School board picks realtor to sell former Fort Stanwix school


Although some members voted in opposition, the Board of Education has selected a real estate company to market the former Fort Stanwix school, and approved school district Superintendent Peter C. Blake’s participation in a national research program.

In the actions Thursday night:

• The board voted 8-1 to select Pyramid Brokerage Co. Inc. through a request for proposals (RFP) process, involving real estate services for marketing of the Fort Stanwix school site for sale or transfer of it.

The vote followed an approximately 30-minute closed executive session including attorney Colleen Heinrich of the Ferrara Fiorenza PC law firm of East Syracuse, the school district’s legal counsel, to discuss a potential sale or lease of property.

Voting against the selection was board member Tanya Davis. She said afterward “we should be doing a better job of working with community partners” on potential reuse of the school site. She also referred to issues with the school district’s “history” in previous efforts to sell former school buildings, and cited the “unique location” of the Fort Stanwix school property at 110 W. Linden St. District officials have noted it is centrally located in the city.

Prior to the vote, Davis said that in the past some “blight and unsightly areas” were created following sales of certain former school buildings; some sales resulted in complications regarding buyers following through on redevelopment plans.

The board at its Aug. 21 meeting had tabled a resolution to select 1st Rome Realty for real estate services involving the Fort Stanwix school site, based on a motion by Davis who said the board should further review how best to market it.

After Thursday night’s vote, board President Stephen P. Hampe said the majority of the board was “ready to proceed” after consulting with the attorney. He said he and several board members took exception to Davis’s “claim that the community hasn’t been involved or consulted” on the matter.

“The board and district administration are always eager to – and regularly do – receive community input and collaborate with stakeholders,” Hampe remarked. The “preliminary step of choosing a Realtor does nothing to prevent such cooperation moving forward.”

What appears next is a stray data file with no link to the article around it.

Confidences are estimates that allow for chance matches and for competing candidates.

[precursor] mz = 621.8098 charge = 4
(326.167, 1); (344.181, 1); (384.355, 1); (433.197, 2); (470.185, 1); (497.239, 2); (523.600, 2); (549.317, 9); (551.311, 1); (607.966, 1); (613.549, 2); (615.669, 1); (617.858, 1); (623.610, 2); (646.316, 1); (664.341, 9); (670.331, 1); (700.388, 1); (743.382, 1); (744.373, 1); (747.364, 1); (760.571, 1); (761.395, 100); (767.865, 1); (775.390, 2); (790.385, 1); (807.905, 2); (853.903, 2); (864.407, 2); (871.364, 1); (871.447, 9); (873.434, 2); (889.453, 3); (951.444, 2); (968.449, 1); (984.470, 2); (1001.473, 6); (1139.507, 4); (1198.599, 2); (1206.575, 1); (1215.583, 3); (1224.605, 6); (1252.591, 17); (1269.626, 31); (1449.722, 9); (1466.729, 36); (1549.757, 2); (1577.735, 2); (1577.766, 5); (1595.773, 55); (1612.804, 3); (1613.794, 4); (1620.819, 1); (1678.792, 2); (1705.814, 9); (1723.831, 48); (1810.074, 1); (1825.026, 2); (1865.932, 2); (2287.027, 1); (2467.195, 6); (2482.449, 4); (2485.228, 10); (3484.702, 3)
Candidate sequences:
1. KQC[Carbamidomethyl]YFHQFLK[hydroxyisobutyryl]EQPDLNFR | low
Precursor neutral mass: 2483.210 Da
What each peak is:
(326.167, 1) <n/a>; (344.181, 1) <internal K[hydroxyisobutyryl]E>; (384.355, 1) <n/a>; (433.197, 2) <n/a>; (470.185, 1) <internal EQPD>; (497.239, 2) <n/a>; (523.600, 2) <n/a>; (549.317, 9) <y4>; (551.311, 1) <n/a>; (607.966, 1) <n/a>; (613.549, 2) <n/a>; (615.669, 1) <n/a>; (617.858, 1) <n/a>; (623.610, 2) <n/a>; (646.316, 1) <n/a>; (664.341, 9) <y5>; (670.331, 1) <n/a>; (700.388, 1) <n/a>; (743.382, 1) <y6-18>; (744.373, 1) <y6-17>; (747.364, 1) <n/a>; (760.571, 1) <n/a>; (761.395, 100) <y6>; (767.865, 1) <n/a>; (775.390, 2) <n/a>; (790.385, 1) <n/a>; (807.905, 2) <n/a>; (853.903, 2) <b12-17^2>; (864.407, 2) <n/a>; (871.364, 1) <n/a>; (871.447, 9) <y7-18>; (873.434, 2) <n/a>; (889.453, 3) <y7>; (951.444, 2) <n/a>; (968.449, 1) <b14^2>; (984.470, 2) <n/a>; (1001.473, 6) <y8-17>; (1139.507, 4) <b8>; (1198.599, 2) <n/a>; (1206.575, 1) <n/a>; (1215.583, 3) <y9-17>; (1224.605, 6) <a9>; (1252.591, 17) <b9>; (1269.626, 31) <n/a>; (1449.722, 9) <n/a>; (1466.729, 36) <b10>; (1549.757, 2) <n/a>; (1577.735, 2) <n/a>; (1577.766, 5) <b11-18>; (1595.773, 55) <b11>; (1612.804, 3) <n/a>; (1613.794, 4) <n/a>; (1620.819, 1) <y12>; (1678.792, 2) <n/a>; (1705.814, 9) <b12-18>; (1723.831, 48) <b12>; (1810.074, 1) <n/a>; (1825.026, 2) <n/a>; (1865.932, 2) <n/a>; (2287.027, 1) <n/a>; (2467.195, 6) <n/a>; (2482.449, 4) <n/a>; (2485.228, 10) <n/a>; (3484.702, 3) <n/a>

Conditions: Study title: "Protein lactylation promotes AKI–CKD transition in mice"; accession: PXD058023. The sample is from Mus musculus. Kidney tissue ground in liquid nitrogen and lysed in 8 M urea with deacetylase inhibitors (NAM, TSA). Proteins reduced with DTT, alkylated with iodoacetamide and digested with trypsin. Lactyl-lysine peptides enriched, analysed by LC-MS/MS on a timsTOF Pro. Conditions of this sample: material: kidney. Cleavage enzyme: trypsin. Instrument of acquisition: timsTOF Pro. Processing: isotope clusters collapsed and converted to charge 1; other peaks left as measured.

Hampe further said it costs about $2,000 a month to “maintain the empty building,” adding “this is only the beginning of the formal process of selling the property.” A community vote to approve a sale eventually would be required, he added.

The change to select Pyramid Brokerage Co. for real estate services was based on “advice of legal counsel” which has worked with several real estate companies in the state, Hampe said. Board member Paul Fitzpatrick said Heinrich referred to the experience that Pyramid Brokerage has had with various commercial properties, adding the legal counsel has previously worked with that company on projects.

Pyramid Brokerage and 1st Rome Realty both submitted proposals through the RFP process, said Hampe, adding that potential real-estate commissions were involved. He could not immediately specify further details.

The Fort Stanwix site was closed as a regular elementary school in 2009, and has had some temporary usage since then.

• A motion for Blake to participate in National Center for Education Research and Technology, Inc. programs was approved 7-2 by the board.

The center links superintendents from throughout the U.S. with leading business practitioners for designing systems to promote leadership, research and technology practices to enhance student success, said the resolution. The center’s national directors and advisors nominated the Rome district to participate, added the resolution, which further stated Blake would participate in educational technology and research activities, professional development programs and various education and management services.

Voting against the resolution were Davis and Lisa Herbowy. Herbowy asked about the cost for participating in the programs, and Blake said it would be a $7,500 yearly commitment.

Herbowy said afterward she voted against it because of the school district’s latest budget, which includes some layoffs and program cuts. She added that perhaps the program participation would be appropriate for the district “maybe in the future” but “not right now.”

Davis similarly said that due to the district’s current fiscal constraints, she does not think the programs reflect the best use of district resources.

Hampe said Friday the center is “an exclusive organization to which Mr. Blake was nominated by a current member.” He added “it is exciting” that Blake’s work for the Rome district is “receiving national accolades.”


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